47 Hallucinations Imaginary sensations, such as seeing, hearing, or smelling things that do not exist in the real world Most common psychotic hallucination is hearing voices Note that olfactory hallucinations sometimes occur with seizure disorder (epilepsy)

48 Some More Psychotic Symptoms
Flat Affect: Lack of emotional responsiveness; face is frozen in blank expression Disturbed Verbal Communication: Garbled and chaotic speech; word salad Personality Disintegration: Uncoordinated thoughts, actions, and emotions

49 Other Psychotic Disorders
Organic Psychosis: Psychosis caused by brain injury or disease Dementia: Most common organic psychosis; serious mental impairment in old age caused by brain deterioration Archaically known as senility Common Causes: Circulatory problems, repeated strokes, shrinkage and atrophy of the brain

50 Alzheimer’s Disease Symptoms include impaired memory, confusion, and progressive loss of mental abilities Ronald Reagan was perhaps the most famous Alzheimer’s victim

51 Delusional Disorders Marked by presence of deeply held false beliefs (delusions) May involve delusions of grandeur, persecution, jealousy, eroticism, or somatic Experiences could really occur! Paranoid Psychosis: Most common delusional disorder Centers on delusions of persecution

52 Schizophrenia: The Most Severe Mental Illness
Psychotic disorder characterized by hallucinations, delusions, apathy, thinking abnormalities, and “split” between thoughts and emotions Does NOT refer to having split or multiple personalities

53 Schizophrenia: Distortion of Reality

54 The Four Subtypes of Schizophrenia

55 Disorganized Type Incoherence, grossly disorganized behavior, bizarre thinking, and flat or inappropriate emotions

56 Schizophrenia: Common Symptoms

57 Catatonic Type Marked by stupor, rigidity, unresponsiveness, posturing, mutism, and sometimes agitated, purposeless behavior

58 Paranoid Type Preoccupation with delusions; also involves auditory hallucinations that are related to a single theme, especially grandeur or persecution

59 Undifferentiated Type
Any type of schizophrenia that does not have paranoid, catatonic, or disorganized features or symptoms

60 Causes of Schizophrenia
Psychological Trauma: Psychological injury or shock, often caused by violence, abuse, or neglect Disturbed Family Environment: Stressful or unhealthy family relationships, communication patterns, and emotional atmosphere Deviant Communication Patterns: Cause guilt, anxiety, anger, confusion, and turmoil Stress-Vulnerability Hypothesis: Combination of environmental stress and inherited susceptibility cause psychoses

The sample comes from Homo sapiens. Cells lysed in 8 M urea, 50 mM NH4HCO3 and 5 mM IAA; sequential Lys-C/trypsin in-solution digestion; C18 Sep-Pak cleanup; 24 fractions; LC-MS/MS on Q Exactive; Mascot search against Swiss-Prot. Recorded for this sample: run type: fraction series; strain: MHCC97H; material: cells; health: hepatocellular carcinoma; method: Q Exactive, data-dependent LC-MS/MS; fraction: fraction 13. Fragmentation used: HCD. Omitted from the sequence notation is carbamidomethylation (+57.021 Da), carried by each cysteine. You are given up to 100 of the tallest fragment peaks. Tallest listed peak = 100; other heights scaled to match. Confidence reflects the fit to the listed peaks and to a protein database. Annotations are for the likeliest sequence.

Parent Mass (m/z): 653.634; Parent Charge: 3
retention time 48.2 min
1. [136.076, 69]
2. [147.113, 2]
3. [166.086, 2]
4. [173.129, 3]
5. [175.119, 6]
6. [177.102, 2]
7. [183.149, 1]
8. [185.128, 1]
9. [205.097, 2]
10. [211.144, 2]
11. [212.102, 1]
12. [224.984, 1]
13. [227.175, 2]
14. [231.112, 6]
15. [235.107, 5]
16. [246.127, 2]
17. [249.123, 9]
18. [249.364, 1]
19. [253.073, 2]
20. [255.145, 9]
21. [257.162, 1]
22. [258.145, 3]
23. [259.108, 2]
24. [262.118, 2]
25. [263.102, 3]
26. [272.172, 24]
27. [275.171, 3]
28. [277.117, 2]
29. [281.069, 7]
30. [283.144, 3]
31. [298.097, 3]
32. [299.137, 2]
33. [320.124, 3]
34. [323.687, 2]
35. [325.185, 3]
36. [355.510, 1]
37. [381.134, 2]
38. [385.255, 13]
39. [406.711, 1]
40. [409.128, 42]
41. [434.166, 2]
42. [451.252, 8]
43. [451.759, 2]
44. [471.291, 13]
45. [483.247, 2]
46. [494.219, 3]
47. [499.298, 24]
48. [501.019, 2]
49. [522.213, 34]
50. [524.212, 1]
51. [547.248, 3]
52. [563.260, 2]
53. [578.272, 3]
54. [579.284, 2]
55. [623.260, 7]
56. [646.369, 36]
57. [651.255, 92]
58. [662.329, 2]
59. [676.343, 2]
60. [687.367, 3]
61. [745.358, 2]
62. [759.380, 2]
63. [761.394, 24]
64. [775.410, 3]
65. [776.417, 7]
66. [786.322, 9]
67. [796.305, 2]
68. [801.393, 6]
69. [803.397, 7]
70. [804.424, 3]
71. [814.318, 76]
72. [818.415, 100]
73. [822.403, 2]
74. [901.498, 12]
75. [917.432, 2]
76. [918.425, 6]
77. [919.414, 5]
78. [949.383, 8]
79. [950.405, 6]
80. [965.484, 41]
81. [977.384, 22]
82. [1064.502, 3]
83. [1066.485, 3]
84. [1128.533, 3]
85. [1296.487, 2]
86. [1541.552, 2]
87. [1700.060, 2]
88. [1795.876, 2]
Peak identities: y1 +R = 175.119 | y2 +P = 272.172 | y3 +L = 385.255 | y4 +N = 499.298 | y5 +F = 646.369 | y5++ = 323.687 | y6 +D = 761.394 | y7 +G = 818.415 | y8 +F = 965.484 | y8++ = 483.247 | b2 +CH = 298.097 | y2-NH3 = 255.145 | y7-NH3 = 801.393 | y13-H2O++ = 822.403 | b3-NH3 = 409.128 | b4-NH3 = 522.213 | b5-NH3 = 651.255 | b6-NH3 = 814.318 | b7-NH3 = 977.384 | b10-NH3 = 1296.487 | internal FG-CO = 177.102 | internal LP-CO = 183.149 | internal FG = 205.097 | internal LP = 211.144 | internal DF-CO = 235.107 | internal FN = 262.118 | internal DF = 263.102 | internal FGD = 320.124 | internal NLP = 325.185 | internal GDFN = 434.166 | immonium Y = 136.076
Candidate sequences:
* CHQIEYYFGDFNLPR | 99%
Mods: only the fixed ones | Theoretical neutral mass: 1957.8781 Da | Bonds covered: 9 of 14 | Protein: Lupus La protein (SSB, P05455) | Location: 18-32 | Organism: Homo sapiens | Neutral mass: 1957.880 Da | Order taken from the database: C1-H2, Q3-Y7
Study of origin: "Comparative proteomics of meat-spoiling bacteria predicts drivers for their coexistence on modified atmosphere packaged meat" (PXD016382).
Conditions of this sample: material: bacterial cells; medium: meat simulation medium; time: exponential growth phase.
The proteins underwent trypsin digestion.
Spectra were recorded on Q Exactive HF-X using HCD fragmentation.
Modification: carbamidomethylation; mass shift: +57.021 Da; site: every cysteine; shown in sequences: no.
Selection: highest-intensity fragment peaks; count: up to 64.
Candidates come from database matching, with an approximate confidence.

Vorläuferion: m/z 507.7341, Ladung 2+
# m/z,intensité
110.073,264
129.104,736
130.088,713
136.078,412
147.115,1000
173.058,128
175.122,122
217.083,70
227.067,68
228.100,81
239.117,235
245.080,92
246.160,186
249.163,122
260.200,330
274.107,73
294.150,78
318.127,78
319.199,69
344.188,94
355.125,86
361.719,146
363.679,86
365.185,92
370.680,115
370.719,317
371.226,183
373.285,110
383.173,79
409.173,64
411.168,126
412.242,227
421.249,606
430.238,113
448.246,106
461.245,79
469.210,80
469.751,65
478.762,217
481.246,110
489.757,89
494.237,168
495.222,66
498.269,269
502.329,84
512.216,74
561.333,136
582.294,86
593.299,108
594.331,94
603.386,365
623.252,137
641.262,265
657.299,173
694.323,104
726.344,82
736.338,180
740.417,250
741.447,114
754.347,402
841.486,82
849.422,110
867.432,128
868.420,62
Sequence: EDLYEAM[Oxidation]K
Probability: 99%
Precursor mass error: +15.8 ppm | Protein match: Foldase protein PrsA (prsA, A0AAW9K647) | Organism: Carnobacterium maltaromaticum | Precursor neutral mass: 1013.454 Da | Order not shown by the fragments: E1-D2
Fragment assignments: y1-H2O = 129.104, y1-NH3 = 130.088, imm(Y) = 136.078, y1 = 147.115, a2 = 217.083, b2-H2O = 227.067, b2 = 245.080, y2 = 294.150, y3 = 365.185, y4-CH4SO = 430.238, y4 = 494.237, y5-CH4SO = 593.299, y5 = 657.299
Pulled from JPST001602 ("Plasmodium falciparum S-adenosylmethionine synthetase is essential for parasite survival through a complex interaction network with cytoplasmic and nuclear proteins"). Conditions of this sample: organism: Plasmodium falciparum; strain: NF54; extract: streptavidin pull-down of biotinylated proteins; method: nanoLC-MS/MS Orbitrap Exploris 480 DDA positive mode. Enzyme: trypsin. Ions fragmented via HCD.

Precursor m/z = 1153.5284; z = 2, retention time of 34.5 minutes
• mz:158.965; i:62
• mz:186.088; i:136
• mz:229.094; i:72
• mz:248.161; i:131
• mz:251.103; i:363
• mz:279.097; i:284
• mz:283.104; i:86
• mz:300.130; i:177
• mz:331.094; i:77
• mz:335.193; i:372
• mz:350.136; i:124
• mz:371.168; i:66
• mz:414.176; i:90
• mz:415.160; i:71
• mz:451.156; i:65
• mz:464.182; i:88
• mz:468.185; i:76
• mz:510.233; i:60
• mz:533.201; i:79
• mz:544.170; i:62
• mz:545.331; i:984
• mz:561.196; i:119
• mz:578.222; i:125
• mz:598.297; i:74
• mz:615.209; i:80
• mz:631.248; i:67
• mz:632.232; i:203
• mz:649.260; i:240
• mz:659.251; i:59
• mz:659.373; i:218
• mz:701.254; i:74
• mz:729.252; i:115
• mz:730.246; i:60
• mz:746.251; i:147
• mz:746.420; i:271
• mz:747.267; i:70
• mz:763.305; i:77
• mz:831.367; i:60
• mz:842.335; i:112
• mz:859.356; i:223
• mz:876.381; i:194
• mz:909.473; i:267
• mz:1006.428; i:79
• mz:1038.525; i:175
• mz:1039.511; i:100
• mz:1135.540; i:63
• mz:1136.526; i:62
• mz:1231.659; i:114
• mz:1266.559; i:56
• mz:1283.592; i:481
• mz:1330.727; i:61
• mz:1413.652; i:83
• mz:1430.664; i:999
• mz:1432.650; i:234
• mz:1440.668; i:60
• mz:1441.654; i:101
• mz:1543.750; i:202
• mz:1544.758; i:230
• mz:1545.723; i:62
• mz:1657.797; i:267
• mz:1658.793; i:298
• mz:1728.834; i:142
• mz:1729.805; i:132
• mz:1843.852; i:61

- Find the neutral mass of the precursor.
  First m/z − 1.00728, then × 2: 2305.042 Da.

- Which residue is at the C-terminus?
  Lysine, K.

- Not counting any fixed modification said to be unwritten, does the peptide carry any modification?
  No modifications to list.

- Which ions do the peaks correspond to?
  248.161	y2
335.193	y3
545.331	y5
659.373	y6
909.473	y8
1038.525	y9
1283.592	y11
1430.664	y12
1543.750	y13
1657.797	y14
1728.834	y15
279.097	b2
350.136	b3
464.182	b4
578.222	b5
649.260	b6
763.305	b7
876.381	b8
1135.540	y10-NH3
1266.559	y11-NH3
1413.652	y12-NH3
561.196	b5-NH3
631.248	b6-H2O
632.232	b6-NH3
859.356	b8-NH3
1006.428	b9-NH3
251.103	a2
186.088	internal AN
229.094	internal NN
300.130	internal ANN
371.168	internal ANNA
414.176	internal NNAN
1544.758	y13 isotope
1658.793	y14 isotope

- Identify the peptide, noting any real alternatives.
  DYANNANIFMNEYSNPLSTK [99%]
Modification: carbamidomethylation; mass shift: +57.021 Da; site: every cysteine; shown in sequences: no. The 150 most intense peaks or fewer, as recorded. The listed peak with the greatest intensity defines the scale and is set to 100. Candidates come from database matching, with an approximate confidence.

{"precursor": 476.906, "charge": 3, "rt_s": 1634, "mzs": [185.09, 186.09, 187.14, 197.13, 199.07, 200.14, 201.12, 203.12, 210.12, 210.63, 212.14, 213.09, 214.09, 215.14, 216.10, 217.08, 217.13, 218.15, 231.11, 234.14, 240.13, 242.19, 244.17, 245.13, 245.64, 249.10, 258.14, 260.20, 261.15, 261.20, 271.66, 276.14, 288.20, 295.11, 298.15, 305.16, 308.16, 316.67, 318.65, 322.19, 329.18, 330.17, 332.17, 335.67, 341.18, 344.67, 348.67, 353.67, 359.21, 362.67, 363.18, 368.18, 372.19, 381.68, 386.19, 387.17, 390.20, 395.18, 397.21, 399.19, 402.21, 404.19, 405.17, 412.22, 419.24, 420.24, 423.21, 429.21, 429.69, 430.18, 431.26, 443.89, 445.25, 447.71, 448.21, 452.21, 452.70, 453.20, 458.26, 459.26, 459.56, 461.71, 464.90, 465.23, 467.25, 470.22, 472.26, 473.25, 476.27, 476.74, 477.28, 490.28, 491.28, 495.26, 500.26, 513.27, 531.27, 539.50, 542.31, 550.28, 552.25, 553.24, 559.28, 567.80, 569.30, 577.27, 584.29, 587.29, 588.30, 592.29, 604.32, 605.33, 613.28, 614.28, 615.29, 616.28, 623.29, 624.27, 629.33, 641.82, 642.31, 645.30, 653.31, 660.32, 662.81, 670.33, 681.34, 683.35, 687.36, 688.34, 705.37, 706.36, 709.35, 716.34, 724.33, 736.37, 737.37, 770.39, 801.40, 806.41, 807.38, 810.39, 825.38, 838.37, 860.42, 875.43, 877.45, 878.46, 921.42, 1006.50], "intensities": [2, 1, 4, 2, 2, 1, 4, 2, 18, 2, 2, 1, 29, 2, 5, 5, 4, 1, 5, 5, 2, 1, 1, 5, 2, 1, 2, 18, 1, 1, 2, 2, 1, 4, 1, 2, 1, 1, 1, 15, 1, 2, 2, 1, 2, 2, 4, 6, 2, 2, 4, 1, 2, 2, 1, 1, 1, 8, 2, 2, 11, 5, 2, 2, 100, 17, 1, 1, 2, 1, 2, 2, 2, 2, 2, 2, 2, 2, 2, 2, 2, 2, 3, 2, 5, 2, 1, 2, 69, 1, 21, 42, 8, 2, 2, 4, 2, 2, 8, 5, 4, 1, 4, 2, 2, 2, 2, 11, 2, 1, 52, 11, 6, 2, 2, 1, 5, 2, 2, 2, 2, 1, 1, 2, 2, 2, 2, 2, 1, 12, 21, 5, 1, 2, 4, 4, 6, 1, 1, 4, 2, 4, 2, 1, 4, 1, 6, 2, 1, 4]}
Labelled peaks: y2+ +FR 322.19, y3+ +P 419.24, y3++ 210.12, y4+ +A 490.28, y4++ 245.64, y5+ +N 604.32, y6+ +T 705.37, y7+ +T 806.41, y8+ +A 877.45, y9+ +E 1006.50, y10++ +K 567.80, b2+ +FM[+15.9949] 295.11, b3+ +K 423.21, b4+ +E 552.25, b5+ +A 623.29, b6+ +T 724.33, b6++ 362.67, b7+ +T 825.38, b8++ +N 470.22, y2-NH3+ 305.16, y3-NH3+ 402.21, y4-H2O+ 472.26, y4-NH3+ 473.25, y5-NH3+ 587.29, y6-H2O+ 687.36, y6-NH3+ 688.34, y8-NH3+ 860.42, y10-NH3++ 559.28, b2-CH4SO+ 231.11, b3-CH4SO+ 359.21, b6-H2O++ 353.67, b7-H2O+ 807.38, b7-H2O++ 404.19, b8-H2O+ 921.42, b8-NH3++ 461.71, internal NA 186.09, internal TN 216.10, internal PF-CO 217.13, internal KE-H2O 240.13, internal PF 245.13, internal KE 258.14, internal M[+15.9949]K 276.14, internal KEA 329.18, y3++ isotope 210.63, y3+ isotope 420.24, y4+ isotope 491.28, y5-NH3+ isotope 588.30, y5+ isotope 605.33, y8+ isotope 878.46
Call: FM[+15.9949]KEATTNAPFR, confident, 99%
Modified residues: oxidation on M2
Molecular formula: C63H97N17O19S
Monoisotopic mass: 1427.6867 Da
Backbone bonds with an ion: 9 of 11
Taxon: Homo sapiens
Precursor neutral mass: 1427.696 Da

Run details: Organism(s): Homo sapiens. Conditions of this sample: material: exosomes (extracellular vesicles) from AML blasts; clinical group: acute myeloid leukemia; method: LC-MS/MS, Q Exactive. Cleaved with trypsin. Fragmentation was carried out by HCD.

61 Biochemical Causes of Schizophrenia
Biochemical Abnormality: Disturbance in brain’s chemical systems or in the brain’s neurotransmitters Dopamine: Neurotransmitter involved with emotions and muscle movement Works in limbic system Dopamine overactivity in brain may be related to schizophrenia

62 Figure 13.7 Lifetime risk of developing schizophrenia is associated with how closely a person is genetically related to a schizophrenic person. A shared environment also increases the risk. (Estimates from Lenzenweger & Gottesman, 1994.) Figure 13.7

63 Figure 13.8 Dopamine normally crosses the synapse between two neurons, activating the second cell. Antipsychotic drugs bind to the same receptor sites as dopamine does, blocking its action. In people suffering from schizophrenia, a reduction in dopamine activity can quiet a person’s agitation and psychotic symptoms. Figure 13.8

64 Figure Various combinations of vulnerability and stress may produce psychological problems. The top bar shows low vulnerability and low stress. The result? No problem. The same is true of the next bar down, where low vulnerability is combined with moderate stress. Even high vulnerability (third bar) may not lead to problems if stress levels remain low. However, when high vulnerability combines with moderate or high stress (bottom two bars) the person “crosses the line” and suffers from psychopathology. Figure 13.11